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Dean Letcher Dean Letcher i(A78796 works by)
Gender: Male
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1 1 y separately published work icon Terror Australis Richard Walsh , Richard Raper , Clem Gorman , Dean Letcher , 1968 (Manuscript version)x400377 Z851584 1968 single work drama satire
1 30 y separately published work icon Oz Oz Magazine Richard Walsh (editor), Dean Letcher (editor), Richard Neville (editor), Richard Walsh (editor), 1963 Sydney : Oz Publications Ink , 1963-1970 Z821018 1963 periodical (8 issues)

In 1963, a group of student editors from several Sydney universities founded a magazine that would test the moral tolerance of Australian society. Reacting to a social climate of regular censorship and an enduring White Australia policy, the editors aimed to challenge their readers with nudity, sexual frankness and strong opposition to mainstream ideas.

The first issue of Oz was published on April Fools' Day 1963. In a deliberate attempt to expand the audience for undergraduate ideas, the magazine was delivered to newsagents and energetically sold on the streets. So successful was this method that the magazine sold six thousand copies before lunchtime and a reprint was ordered. Circulation reached a peak of 40,000 issues several years later.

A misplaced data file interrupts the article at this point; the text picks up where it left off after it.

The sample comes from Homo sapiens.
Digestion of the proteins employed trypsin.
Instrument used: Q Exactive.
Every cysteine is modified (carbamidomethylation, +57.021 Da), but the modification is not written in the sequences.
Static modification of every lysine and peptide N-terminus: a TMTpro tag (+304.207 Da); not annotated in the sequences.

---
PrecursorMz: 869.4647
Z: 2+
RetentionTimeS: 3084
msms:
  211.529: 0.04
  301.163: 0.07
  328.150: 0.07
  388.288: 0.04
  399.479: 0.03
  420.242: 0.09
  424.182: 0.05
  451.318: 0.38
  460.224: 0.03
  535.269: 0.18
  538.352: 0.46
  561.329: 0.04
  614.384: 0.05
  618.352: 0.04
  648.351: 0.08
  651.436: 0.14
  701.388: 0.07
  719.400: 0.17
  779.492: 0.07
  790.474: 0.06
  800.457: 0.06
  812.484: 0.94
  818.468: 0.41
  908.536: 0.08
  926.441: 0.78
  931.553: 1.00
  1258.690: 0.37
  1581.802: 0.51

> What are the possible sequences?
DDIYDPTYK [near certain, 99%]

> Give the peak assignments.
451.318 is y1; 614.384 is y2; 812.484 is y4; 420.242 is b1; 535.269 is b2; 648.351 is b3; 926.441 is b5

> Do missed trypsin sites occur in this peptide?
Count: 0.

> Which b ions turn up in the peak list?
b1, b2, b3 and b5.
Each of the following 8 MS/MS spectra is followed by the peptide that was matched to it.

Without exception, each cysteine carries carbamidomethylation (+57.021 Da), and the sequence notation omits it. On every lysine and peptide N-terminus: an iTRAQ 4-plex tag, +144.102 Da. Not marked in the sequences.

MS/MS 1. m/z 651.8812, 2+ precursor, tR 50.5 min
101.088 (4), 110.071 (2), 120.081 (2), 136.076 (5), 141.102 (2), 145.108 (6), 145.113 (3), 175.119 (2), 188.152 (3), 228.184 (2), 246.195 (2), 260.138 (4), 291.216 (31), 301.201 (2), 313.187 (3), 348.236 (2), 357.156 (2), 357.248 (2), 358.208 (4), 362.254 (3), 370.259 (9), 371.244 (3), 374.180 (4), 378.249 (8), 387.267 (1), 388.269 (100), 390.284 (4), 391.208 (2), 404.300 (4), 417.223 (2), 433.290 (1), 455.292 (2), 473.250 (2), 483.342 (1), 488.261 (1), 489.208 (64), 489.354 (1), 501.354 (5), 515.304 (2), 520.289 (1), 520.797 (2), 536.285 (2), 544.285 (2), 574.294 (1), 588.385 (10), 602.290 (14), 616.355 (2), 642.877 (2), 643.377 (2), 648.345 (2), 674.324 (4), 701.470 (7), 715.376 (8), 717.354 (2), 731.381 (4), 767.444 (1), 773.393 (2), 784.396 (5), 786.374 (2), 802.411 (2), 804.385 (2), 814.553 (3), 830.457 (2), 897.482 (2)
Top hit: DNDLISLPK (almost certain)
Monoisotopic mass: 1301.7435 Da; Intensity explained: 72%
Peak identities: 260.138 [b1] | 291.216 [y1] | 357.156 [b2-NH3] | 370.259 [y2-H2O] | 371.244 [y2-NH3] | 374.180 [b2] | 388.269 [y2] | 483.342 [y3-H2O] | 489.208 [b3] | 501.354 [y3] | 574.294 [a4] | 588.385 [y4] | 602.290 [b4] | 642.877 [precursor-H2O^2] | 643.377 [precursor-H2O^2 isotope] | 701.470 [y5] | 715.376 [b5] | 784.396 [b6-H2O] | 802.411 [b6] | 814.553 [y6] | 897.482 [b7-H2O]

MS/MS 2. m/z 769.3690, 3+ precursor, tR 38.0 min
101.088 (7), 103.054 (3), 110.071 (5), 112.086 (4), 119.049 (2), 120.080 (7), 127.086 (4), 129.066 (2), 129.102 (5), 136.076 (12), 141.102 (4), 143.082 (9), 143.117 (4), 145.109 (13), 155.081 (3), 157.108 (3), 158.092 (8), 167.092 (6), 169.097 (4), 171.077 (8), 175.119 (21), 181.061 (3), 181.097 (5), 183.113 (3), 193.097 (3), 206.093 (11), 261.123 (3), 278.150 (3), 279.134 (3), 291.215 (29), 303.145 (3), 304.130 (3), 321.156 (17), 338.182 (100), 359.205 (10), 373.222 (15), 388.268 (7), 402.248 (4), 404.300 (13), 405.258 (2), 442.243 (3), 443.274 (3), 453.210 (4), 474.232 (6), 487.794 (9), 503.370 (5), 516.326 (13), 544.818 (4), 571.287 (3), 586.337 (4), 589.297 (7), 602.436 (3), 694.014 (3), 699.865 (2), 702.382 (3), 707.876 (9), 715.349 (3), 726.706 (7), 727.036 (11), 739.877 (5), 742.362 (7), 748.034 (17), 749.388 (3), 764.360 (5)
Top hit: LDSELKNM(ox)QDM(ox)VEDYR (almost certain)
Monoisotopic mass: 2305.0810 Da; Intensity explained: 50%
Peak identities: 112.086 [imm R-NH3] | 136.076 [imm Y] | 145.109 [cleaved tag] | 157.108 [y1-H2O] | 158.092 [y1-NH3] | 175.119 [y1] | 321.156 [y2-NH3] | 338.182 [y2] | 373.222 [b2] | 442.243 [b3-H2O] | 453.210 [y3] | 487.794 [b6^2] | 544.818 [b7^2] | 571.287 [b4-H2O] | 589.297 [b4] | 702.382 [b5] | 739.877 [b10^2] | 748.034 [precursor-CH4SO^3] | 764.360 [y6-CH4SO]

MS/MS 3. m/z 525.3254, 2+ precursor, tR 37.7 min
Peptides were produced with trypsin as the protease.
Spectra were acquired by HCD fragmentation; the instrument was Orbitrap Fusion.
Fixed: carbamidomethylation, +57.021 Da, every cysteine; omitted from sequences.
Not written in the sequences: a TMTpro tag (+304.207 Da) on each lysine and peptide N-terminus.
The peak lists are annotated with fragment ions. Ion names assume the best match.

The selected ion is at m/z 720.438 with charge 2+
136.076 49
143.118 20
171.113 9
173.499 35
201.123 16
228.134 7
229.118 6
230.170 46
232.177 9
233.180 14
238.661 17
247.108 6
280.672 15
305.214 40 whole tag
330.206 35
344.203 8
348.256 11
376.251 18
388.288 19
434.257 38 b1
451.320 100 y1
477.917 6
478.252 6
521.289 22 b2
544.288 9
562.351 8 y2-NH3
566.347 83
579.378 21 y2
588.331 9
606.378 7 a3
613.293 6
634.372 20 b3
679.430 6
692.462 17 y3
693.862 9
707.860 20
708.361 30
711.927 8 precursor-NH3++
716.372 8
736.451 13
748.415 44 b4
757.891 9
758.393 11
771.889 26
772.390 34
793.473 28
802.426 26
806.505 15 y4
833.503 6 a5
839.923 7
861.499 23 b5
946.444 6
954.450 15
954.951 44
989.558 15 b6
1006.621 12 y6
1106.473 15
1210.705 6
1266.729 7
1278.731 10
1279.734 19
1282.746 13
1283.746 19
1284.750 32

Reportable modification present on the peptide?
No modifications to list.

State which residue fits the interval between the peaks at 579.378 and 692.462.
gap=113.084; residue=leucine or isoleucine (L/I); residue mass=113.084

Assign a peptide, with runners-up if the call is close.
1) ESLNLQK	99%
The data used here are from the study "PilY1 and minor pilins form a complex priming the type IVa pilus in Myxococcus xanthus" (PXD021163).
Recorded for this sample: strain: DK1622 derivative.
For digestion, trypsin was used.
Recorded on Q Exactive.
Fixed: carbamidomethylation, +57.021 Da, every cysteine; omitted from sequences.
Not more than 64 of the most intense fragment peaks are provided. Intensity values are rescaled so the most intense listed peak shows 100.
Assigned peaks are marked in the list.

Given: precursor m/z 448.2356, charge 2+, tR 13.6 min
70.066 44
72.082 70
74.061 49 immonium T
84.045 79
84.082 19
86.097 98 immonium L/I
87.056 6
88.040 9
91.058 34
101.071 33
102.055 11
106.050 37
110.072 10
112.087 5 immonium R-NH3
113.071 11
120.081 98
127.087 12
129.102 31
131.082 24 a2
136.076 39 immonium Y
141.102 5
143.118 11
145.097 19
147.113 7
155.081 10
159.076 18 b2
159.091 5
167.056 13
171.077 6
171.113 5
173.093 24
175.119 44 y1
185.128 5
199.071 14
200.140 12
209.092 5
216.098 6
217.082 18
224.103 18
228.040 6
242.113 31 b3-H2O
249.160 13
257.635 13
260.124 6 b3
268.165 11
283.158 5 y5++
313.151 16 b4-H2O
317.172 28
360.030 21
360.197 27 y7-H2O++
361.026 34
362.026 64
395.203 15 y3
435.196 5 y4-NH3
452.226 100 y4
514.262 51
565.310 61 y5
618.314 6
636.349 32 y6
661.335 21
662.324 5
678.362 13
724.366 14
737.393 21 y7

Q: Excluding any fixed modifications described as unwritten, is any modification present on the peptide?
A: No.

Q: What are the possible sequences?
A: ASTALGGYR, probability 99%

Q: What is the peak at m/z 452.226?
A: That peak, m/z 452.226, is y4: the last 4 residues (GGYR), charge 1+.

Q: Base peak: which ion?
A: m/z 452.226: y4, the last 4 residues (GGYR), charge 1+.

The first issue attracted immediate attention when the editors were charged with obscenity, due primarily to an article on an illegal abortionist, but also by a discussion on chastity belts. A later issue also attracted a charge of obscenity because of a cover picture of three men at a urinal and a satirical piece on the sexual exploits of 'gatecrashers'. Satire dominated the pages of Oz. While much of the magazine was written by Richard Walsh, Richard Neville and cartoonist Martin Sharp, writers such as Bob Ellis, Germaine Greer and Robert Hughes also contributed.

In 1966 Neville and Sharp left Australia for England where they established a London version of Oz magazine. Continuing the challenge to mainstream society begun in the Australian issues, the London publication also attracted charges of obscenity for a 1970 'Schoolkids' issue. This culminated in a celebrated court case that saw the editors first sentenced to gaol before being released on appeal after significant public protests and support from celebrities such as John Lennon.

The Australian version of Oz continued until 1970. Without Neville and Sharp, it took on a more serious tone and circulation dropped dramatically. The subsequent drop in advertising made it difficult to meet production costs, and so after the February issue of 1969, the magazine was replaced by a foolscap-sized newsletter which ran until November 1970.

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